Are there more opportunities in South Korea’s medical scene following the government’s ₩500b investment?
Yonhap News has recently announced that South Korea has pledged to commit ₩500 billion this year with the aim of positioning the country as a renowned pharma and biotech hub globally. South Korea’s government spending has always played a crucial role in boosting the economy by creating more jobs and encouraging innovation that can contribute to the country’s sustainable growth.
What does this mean for South Korea?
Pharma and biotech companies have emerged as growth engines that can fuel the South Korean economy in the coming years. This surge in companies could potentially be a factor to alleviate the burden of chronic diseases which is soaring globally. Relevantly, PwC’s Pharma 2020 Report reported that as greater longevity pushes many countries to lift the retirement age to 68, more people might be susceptible to contracting illnesses while working full-time.
South Korea’s investment will be focused on greater research and development (R&D) and focus on prevention rather than cure. The country is anticipating greater innovation, more projects and ultimately, more hiring in clinical, R&D and biotech in the year.
How will this investment impact the sector?
- More innovation of drugs and clinical trials
As reported by the PharmaVoice, the South Korean government will spend ₩10 trillion on projects to develop new clinical trials and drugs over the next five years in collaboration with local pharma companies.
For example, South Korea’s GC Pharma will be focussing its R&D resources on three business areas – blood products, vaccines and orphan drugs. The goal is to receive approval for 7 new clinical trials, 8 products for marketing and launch 5 products over the next three years.
GC Pharma also reported that it will accelerate efforts to localise imported vaccines and increase its presence in the global Varicella vaccine market by launching a novel Varicella vaccine in 2020. It also confirmed that interim data from the phase 1 study of its investigational new shingles vaccine will be presented overseas in August and a possible licensing deal is expected.
In terms of the pipeline of orphan candidate drugs for rare diseases, GC Pharma is concentrating its research efforts to treat haemorrhagic and metastatic diseases.
- More projects and overseas collaboration
The Korea Pharmaceutical and Bio-Pharma Manufacturers Association (KPBMA) and the Korea Trade-Investment Promotion Agency (KOTRA) have agreed to support the overseas expansion of the pharma industry.
They will be opening a R&D centre, launching joint overseas partnerships on global projects, and working with government agencies stationed abroad.
Both organisations also agreed to engage in cooperative activities in educational spaces such as research, seminars, conferences, and lectures.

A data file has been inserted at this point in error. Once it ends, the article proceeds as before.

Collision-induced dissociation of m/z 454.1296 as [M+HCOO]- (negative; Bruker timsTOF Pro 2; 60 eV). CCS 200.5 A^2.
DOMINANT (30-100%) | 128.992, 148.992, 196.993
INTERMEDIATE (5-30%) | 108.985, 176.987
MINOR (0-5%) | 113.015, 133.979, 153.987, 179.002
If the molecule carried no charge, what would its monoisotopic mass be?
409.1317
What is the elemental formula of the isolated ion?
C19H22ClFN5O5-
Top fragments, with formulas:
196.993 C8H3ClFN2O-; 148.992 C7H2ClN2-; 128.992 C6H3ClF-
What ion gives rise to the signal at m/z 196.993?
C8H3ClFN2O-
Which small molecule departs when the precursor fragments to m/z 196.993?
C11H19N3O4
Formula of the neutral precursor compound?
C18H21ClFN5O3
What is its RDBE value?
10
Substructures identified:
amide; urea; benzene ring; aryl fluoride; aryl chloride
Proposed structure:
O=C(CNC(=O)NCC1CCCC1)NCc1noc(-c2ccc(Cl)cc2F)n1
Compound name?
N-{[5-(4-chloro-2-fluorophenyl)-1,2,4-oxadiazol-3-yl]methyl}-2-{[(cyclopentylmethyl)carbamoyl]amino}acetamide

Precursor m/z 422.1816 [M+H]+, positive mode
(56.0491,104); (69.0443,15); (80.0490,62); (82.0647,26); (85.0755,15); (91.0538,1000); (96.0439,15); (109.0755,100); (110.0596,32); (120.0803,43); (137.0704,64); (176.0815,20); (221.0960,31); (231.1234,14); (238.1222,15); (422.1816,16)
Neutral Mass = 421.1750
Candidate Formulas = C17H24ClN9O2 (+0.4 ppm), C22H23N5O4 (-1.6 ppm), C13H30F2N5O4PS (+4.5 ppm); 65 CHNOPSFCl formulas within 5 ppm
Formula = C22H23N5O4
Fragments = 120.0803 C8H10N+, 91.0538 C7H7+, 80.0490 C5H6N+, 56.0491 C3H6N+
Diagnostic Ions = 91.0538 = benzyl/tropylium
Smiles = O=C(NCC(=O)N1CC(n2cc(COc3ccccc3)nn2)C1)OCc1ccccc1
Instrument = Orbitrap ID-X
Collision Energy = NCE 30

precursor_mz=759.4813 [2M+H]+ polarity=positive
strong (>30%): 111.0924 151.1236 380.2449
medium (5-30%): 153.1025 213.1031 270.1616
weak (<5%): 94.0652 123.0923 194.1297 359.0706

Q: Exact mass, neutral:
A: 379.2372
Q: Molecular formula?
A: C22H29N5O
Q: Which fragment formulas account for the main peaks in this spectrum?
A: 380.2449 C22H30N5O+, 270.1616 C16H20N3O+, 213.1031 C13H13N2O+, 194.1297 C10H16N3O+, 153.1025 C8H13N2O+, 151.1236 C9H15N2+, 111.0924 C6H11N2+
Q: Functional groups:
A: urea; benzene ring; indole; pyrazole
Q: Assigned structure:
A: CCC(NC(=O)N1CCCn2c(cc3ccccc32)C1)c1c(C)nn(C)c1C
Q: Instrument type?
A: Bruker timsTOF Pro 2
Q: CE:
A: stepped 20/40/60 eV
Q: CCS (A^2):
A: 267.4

- More job opportunities to look out for
As reported by Fierce Biotech, South Korea’s investment aims to create 1 million jobs in the pharma, medical, clinical and biotech industries. Through tax benefits in R&D facilities and other perks, the intention is to get local and foreign businesses to invest more in the industry.
An example is how AstraZeneca is already set to spend ₩730 million on R&D in South Korea over the next five years. The commitment is part of a wider agreement between organisations based in South Korea and Sweden.
Is there any limitations with South Korea’s chronic talent shortage?
Pharma and biotech sectors are critical business areas that can contribute to the creation of jobs and add value to key industries that are essential for sustainable growth. While local companies such as Chong Kun Dang Pharmaceutical, Samsung BioLogics and Hanmi Pharmaceutical have begun to establish themselves on the world stage, there is a limited pool of Korean drug developers with the experience to help South Korea’s promising biopharma industry.
According to the Korea Biotechnology Industry Organisation, pharma and biotech firms failed to fill most of the job vacancies in 2018. Notable is the fact that companies failed to fill the job vacancies not because of a lack of applicants, but because of them lacking the skills and professional knowledge required. South Korea is struggling to secure qualified employees to conduct R&D and there is a strong demand to nurture talented workers, prepare them for the future of the workforce and improve retention of employees. This is also in light of growing concerns over compliance and ethics within South Korea’s pharma market with corruption on the rise.
Will compliance continue to be an issue in South Korea?
Global firm Novartis is stepping up its internal compliance processes and ethics training globally, including South Korea. In FiercePharma’s article, Novartis is said to implement a specified set of compliance obligations including the establishment of a compliance officer and compliance infrastructure, training, a risk assessment program, and outside monitoring.
Expert lecturers from International Anti-Corruption Academy (IACA) delivered sessions to medical and pharma professionals on topics ranging from corruption prevention and media relations to ethical dilemmas and organisational integrity. Focus was placed on maximising compliance effectiveness in South Korea’s pharma industry through gaining key insights on specific pharma sector corruption case studies.
How can Real Life Sciences help?
South Korea is revising its strategies to not only attract more talent, but also invest greatly in the pharma and biotech sector that can support their growth. If you are looking for opportunities within South Korea’s pharma and biotech market, or if your company is looking for niche talent to support your organisation’s hiring strategy, connect with us on LinkedIn or drop us an email at [email protected]